Unfortunately, countless opiate addicts turn to methadone as a means of treating opiate addiction. Dependence and tolerance to methadone are dangerous and do require proper withdrawal management and or medication-assisted treatment. Nevada methadone detoxification programs routinely treat people dependent on the drug. Medically supervised detox is vital to manage the withdrawal symptoms safely. After detoxing from methadone, the next step is counseling and or therapy. There are different inpatient or outpatient drug treatment programs within the state capable of treating all types of addiction. Detox alone does not sustain long-lasting sobriety, and the risk of relapse is high, especially with opiate addicts.

CONTRIBUTORS TO THIS ARTICLE

Marcel Gemme, DATS

Marcel Gemme, DATS

Author

on June 24, 2022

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Marcel Gemme has been helping people struggling with addiction for over 19 years. He first started as an intake counselor for a drug rehabilitation center in 2000. During his 5 years as an intake counselor, he helped many addicts get the treatment they needed. He also dealt with the families and friends of those people; he saw first-hand how much strain addiction puts on a family and how it can tear relationships apart. With drug and alcohol problems constantly on the rise in the United States and Canada, he decided to use the Internet as a way to educate and help many more people in both those countries. This was 15 years ago. Since then, Marcel has built two of the largest websites in the U.S. and Canada which reach and help millions of people each year. He is an author and a leader in the field of drug and alcohol addiction. His main focus is threefold: education, prevention and rehabilitation. To this day, he still strives to be at the forefront of technology in order to help more and more people. He is a Licensed Drug and Alcohol Treatment Specialist graduate with Honours of Stratford Career Institute. Marcel has also received a certificate from Harvard for completing a course entitled The Opioid Crisis in America and a certificate from The University of Adelaide for completing a course entitled AddictionX: Managing Addiction: A Framework for Succesful Treatment.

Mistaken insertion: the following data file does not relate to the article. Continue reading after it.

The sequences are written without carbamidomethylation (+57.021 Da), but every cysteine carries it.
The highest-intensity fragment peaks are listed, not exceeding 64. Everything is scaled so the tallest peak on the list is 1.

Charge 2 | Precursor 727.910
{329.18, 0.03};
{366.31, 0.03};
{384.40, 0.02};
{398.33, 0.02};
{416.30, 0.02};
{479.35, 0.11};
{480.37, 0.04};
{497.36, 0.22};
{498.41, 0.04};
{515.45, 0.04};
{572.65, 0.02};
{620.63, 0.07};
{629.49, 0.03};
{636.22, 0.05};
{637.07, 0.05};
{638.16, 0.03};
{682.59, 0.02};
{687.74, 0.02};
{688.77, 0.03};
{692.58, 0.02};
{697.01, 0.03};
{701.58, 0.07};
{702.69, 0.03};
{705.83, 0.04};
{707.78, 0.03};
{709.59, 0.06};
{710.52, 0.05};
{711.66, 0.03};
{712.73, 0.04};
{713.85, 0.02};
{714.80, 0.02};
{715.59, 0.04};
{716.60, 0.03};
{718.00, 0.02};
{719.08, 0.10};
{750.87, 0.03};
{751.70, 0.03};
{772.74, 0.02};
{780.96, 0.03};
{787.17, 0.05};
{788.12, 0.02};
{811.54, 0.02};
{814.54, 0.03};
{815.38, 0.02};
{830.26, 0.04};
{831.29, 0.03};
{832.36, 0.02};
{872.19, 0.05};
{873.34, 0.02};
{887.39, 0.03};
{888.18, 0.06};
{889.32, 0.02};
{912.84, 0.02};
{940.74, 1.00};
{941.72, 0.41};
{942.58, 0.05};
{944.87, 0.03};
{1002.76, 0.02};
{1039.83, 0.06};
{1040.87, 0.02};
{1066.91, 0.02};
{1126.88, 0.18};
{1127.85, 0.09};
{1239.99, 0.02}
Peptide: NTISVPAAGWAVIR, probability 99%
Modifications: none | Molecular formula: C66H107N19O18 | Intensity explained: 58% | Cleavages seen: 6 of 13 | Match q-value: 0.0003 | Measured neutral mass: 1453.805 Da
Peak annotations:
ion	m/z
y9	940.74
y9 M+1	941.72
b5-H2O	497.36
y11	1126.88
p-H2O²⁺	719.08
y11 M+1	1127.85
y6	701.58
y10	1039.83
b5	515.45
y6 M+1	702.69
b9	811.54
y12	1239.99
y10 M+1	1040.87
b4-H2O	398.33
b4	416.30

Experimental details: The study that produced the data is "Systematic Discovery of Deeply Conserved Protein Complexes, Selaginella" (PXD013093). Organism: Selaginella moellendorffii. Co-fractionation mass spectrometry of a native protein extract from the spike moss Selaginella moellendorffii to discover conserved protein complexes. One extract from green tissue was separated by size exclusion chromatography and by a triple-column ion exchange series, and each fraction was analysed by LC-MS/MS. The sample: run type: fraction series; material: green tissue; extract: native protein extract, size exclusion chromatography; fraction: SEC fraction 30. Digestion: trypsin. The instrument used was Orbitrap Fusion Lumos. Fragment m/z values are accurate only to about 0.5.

Michael Leach, CCMA

Michael Leach, CCMA

Medically Reviewed

on June 24, 2022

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Michael Leach is a Certified Clinical Medical Assistant, who has over 5 years of experience working in the field of addiction. He spent his career working under the board-certified Addictionologist Dr. Rohit Adi. His experience includes working with families during their loved one’s stay in treatment, helping those with substance abuse issues find treatment, and teaching life skills to patients in a recovery atmosphere. Though he has worked in many different areas of rehabilitation, the majority of his time was spent working one on one with patients who were actively withdrawing from drugs. Withdrawal and the fear of going through it is one biggest reason why an addict continues to use and can be the most difficult part of the rehabilitation process. His experience in the withdrawal atmosphere has taught him that regardless of what approach a person takes to get off drugs, there are always mental and emotional obstacles that need to be overcome. He believes having someone there to help a person through these obstacles can make all the difference during the withdrawal process.